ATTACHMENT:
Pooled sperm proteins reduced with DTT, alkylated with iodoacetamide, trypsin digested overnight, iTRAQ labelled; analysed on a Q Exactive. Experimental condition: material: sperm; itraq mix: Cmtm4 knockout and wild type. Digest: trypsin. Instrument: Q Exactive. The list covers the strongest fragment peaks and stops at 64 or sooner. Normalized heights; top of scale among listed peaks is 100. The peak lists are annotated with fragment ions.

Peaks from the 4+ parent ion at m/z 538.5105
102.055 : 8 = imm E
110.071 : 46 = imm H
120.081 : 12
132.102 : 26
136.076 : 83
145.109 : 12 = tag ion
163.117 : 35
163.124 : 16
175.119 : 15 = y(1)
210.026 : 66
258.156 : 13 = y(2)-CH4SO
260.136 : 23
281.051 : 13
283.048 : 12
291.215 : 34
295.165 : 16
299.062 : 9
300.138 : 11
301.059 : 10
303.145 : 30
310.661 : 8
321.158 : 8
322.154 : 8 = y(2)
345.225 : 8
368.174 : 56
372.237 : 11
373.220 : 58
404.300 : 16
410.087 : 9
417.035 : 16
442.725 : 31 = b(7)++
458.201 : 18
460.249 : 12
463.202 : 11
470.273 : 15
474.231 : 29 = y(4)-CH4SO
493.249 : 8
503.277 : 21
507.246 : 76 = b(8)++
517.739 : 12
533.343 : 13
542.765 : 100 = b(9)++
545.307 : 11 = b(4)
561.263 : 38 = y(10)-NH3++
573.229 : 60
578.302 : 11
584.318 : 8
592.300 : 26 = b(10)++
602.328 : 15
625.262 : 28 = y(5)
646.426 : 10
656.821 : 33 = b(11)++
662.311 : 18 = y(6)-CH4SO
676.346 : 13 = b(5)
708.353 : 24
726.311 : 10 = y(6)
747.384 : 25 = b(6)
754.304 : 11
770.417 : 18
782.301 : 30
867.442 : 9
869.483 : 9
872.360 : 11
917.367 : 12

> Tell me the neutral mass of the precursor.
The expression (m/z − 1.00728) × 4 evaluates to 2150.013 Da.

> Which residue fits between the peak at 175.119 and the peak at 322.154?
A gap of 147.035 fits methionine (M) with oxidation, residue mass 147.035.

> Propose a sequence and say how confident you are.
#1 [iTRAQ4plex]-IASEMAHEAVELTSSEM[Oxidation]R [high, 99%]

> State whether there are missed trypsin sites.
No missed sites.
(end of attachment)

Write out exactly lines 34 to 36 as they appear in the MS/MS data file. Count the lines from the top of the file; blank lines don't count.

458.201 : 18
460.249 : 12
463.202 : 11